Comparison of visible light OCT human retinal images with different calibration methods. The red boxes or curves represent images from the WWC method. The blue boxes or curves represent the images from previously introduced AWC and DDDC methods.13 The green boxes or curves represent the images from conventional AWC method.24 TDDC13 was performed on all images. (a)–(c) Ultrahigh-resolution cross-sectional retinal images. 200 frames were acquired with the spectrometer shown in Fig. 2 and averaged. N, nasal side of retina; T, temporal side of retina. (d)–(f) Inner retinal zooms on a square root scale, showing IPL lamination. (ILM, inner limiting membrane; NFL, nerve fiber layer; GCL, ganglion cell layer; IPL, inner plexiform layer; INL, inner nuclear layer). (g)–(i) Zooms of the foveal pit. WWC and AWC and DDDC methods show narrower specular reflections than the AWC method. (j)–(l) Zooms of the ILM show that WWC and AWC and DDDC methods reveal details of the NFL below the specular ILM reflection in the temporal retina, which are confounded with sidelobes with the AWC method. (m) The normalized intensity near the ILM and Gaussian fitted FWHMs confirm improved image resolution. (n)–(p) Outer retinal zooms on a log scale. (ELM, external limiting membrane; IS/OS, inner segment/outer segment junction; COST, cone outer segment tips; ROST, rod outer segment tips; RPE, retinal pigment epithelium; BM, Bruch’s membrane). (q)–(s) Image resolution and fitted FWHMs (t) of BM are comparable among the different methods, because TDDC optimization was weighted toward the outer retina.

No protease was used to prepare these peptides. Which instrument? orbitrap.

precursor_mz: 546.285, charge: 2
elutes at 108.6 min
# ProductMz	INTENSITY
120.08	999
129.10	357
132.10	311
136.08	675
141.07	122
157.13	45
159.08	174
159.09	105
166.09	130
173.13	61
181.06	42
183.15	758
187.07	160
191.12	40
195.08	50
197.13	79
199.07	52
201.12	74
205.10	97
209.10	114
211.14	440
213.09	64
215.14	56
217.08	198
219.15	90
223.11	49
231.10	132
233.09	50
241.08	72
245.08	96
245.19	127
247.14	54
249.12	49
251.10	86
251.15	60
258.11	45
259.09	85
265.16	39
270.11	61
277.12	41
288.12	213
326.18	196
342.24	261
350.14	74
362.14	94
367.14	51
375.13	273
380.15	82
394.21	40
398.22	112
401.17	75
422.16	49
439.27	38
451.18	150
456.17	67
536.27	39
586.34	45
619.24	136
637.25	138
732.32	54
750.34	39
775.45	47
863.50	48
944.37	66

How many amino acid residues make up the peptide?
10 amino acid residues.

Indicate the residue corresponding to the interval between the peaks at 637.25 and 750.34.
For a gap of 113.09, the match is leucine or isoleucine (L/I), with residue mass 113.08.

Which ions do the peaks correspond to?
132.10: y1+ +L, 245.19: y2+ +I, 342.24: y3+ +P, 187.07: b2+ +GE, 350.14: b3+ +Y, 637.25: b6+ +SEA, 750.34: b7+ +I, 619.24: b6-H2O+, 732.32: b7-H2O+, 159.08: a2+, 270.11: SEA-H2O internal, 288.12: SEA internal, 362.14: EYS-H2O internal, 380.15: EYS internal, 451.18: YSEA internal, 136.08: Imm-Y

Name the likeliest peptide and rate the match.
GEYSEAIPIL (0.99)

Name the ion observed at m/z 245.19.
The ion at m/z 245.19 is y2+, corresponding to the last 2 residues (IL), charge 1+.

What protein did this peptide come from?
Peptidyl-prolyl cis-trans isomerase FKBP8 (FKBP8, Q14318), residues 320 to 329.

Zoomed images of the outer retina [Figs. 3(n)3(p)] visualize the major photoreceptor layers, the retinal pigment epithelium (RPE), and Bruch’s membrane (BM). Zooms of the outer retina and BM [Figs. 3(q)3(s)], as well as normalized intensity profiles of BM [Fig. 3(t)] suggest that image resolution is comparable for all methods. Indeed, all methods yielded a similar external limiting membrane (ELM) width of 1.02 to 1.06  μm (not shown in figure). This observation can be explained by the fact that TDDC was optimized based on correlation of sub-band images of the entire retina, and that the correlation function is more weighted toward the outer retina, which has a higher intensity than the inner retina. However, our TDDC method was depth independent and could only optimize dispersion at a single depth. Thus, though all methods optimize outer retinal image quality, DDDC must still be achieved to optimize image resolution in the inner retina [Fig. 3(m)].

It is reasonable to question whether water approximates the dispersion of ocular media. While the vitreous humor is predominantly water, the retina contains a significant fraction of other molecules with different refractive indices. In spite of this concern, WWC experimentally achieves similar performance to the empirical DDDC approach (Fig. 3). Better performance than the assumption-free DDDC approach is not expected.

In summary, our practical WWC approach unifies spectral calibration and DDDC into a single step and just requires an additional cuvette. For aqueous tissues, WWC greatly simplifies image reconstruction, while providing a quantitative depth scale in water. We recommend that WWC be considered and implemented on all spectral/Fourier-domain OCT systems, especially those that operate in the visible light range, to ensure optimal performance and reproducibility. The integration of WWC with axial eye motion correction will be the subject of a future investigation.


Dr. Vivek J. Srinivasan receives royalties from Optovue, Inc.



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© The Authors. Published by SPIE under a Creative Commons Attribution 4.0 Unported License. Distribution or reproduction of this work in whole or in part requires full attribution of the original publication, including its DOI.
Tingwei Zhang, Aaron M. Kho, and Vivek J. Srinivasan "Water wavenumber calibration for visible light optical coherence tomography," Journal of Biomedical Optics 25(9), 090501 (15 September 2020).
Received: 3 June 2020; Accepted: 28 August 2020; Published: 15 September 2020